Rupa Publications
274 pages; Rs 495
image
Business Standard
177 22

Dead men walking

Ms Kota Neelima's novel gives voice to the modern farmer's story

"He realised suddenly that he had been looking in the wrong place for those who had brought him here to Gopur and were planning to keep him here. Those who wanted him to walk in the shoes of the dead, those who knew they would fit him. He walked into the yard and glanced up at the night sky, realising he had been searching the wrong world...."

This could have been a translated excerpt from one of Hindi writer Munshi Premchand's stories, which offer you not just a glimpse of the farmer in the field but a close view of his life - just like one of those scary close-ups in German film maker Rainer Fassbinder's movies. His stories make you live the warp and weft of the peasant's penury, and village life in general. If one story shows a pair of bullocks in conversation, another would have you shiver with the farmer as he sits guarding his fields from the wild beasts on a cold night with nothing to keep him warm.

The fact that the excerpt at the start of this review is from Kota Neelima's novel will tell you how little life has changed for the farmer in modern India. His livelihood is as unrewarding as it was in Premchand's stories, which were written in the early part of the last century. The difference today, perhaps, is that farming has become so vulnerable as a means of livelihood that farmers' suicides have become a grim reality.

Ms Neelima's novel gives voice to the modern farmer's story, a voice that many of those in the political establishment may want to muffle for the bare truths it might reveal. The beauty of this story is that it keeps its gaze steady as it peers into the meaning of farmers' suicides and the truth behind the statistics of the dead. Grinding poverty is a theme that rarely finds a place in modern Indian fiction in English.

Suicide is the protagonist of this story. It starts with the death of a farmer, Sudhakar, an episode that does not raise much interest initially. Like countless other farmers' suicides, it is little more than a statistic in news reports. Parallel to it, almost shadowing the suicide story, is the political theatre being enacted by the local member of Parliament (MP) Keyur Kashinath and the mahasarpanch of Sudhakar's village, Mityala.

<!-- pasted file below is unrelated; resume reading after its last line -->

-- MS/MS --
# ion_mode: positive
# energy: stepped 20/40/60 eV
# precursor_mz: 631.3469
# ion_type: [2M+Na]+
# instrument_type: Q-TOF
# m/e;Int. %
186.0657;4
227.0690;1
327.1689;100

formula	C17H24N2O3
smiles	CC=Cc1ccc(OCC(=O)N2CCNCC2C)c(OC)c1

It is from this suicide and the denial of compensation to the farmer's widow that the main pillar of the book rises: that is the character of Gangiri Bhadra, Sudhakar's city-dwelling younger brother. He gives up his job in a city school and decides to fight for the dead in the village so that their deaths are accepted as suicides by the district suicide committee headed by the collector.

Gangiri not only gets himself on to the committee, he manages to get the other members to accept farmers' suicides for what they are, instead of toeing the line of powerful members who dismiss such suicides as being caused by factors other than agrarian distress. Not surprisingly, the mahasarpanch, Lambodar, plots with the ruling party MP based in Delhi to have Gangiri removed from the committee.

As Gangiri discovers, what makes a farmer's death classified as suicide is determined by the vested interests of the members of the committee. There is, for instance, Durga Das, the village moneylender. If the farmer has taken loans from him and has some land, then it is in the moneylender's interest not to have the death acknowledged as suicide. For that would enable him to seize the farmer's remaining land. The death is only acknowledged as suicide if the farmer has no land. That way, the compensation paid to the farmer's family would help the moneylender get back the money the farmer had borrowed. Since Sudhakar owned some land, the moneylender had no interest in having his death classified as suicide.

The beauty of the book is the tragedy buried in its heart. Gangiri's struggle - his victory even in defeat - lends his character the grandeur of an epic hero, overshadowing all other characters.

That Ms Neelima the novelist is also a journalist is evident in the portrayal of a journalist, Nazar Prabhakar, who helps Gangiri in his fight against powerful politicians. It is also evident in her single-minded focus on the story of the village, despite temptations to meander into subplots around Nazar.

The core of the story is also material suitable for journalists - unravelling the intrigue of vested political interests that distort the meaning and the number of farmers' suicides. The fact that Ms Neelima is writing a fictional account allows her to express what the demands of journalistic rigour - solid, documentary evidence and a dry, impartial writing style - cannot always deliver.

She is clearly distressed by her subject and freely expresses it in lyrical, eminently readable prose. And, of course, there is that constant journalistic frustration, so aptly highlighted in Nazar's attempts to give up the profession, only to be drawn back into it by the next story.




SHOES OF THE DEAD
Kota Neelima
Rupa Publications
274 pages; Rs 495

image
Business Standard
177 22